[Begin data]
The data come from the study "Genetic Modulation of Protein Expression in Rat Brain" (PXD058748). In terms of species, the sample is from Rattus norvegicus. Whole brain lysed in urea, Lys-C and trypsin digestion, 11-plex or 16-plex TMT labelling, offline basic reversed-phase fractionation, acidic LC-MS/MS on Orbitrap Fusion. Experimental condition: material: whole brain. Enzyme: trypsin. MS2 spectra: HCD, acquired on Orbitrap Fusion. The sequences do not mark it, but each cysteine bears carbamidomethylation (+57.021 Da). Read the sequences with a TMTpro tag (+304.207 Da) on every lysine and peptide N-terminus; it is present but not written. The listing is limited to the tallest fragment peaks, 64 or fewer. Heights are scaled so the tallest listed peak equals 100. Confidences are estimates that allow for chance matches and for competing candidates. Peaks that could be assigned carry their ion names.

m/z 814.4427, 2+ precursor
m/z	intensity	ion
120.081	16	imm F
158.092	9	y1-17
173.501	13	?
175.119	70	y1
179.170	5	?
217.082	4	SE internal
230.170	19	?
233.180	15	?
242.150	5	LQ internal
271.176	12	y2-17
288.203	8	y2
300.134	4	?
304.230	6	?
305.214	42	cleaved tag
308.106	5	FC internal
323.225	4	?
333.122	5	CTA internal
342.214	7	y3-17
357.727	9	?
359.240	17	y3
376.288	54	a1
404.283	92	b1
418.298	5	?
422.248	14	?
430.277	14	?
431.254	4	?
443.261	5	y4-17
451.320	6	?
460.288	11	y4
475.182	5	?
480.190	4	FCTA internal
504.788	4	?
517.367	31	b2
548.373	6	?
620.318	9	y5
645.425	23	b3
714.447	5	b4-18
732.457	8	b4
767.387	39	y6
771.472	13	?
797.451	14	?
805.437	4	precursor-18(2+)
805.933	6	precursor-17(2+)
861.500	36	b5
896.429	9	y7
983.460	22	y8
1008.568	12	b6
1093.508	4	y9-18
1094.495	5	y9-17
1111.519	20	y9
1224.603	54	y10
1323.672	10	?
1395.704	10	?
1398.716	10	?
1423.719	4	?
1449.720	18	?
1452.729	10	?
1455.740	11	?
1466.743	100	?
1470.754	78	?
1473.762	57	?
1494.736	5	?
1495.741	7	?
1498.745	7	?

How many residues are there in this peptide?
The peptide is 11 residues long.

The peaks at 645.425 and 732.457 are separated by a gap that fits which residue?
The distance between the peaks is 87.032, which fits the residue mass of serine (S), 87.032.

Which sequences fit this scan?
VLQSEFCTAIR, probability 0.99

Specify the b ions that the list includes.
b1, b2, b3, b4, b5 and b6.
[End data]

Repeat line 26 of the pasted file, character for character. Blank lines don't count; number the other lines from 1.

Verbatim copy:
418.298	5	?